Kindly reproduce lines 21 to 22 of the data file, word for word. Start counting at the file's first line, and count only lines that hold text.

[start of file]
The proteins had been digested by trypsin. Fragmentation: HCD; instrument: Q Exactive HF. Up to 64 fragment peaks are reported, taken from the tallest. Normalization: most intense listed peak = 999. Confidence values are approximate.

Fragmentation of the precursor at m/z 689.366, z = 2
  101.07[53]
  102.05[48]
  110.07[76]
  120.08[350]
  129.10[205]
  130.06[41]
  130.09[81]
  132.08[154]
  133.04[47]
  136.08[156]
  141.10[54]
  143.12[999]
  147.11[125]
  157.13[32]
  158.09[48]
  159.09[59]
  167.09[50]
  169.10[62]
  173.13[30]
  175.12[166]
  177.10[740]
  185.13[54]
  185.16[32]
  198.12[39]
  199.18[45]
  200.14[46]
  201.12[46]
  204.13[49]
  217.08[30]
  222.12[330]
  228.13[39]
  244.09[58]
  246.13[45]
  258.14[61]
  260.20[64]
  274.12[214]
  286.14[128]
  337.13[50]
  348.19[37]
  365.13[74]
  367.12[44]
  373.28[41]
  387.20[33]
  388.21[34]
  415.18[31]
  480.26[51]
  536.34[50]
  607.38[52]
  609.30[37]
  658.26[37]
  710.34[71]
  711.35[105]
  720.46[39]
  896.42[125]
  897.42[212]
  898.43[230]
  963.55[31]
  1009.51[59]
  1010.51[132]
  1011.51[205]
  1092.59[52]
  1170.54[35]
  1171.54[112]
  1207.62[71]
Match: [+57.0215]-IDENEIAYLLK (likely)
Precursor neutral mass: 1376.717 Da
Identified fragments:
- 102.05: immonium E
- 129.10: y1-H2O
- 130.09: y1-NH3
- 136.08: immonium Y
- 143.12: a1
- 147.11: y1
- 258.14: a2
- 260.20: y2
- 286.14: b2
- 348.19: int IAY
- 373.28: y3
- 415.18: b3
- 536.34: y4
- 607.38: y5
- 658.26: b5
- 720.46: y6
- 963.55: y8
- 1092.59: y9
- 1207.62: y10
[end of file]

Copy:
  173.13[30]
  175.12[166]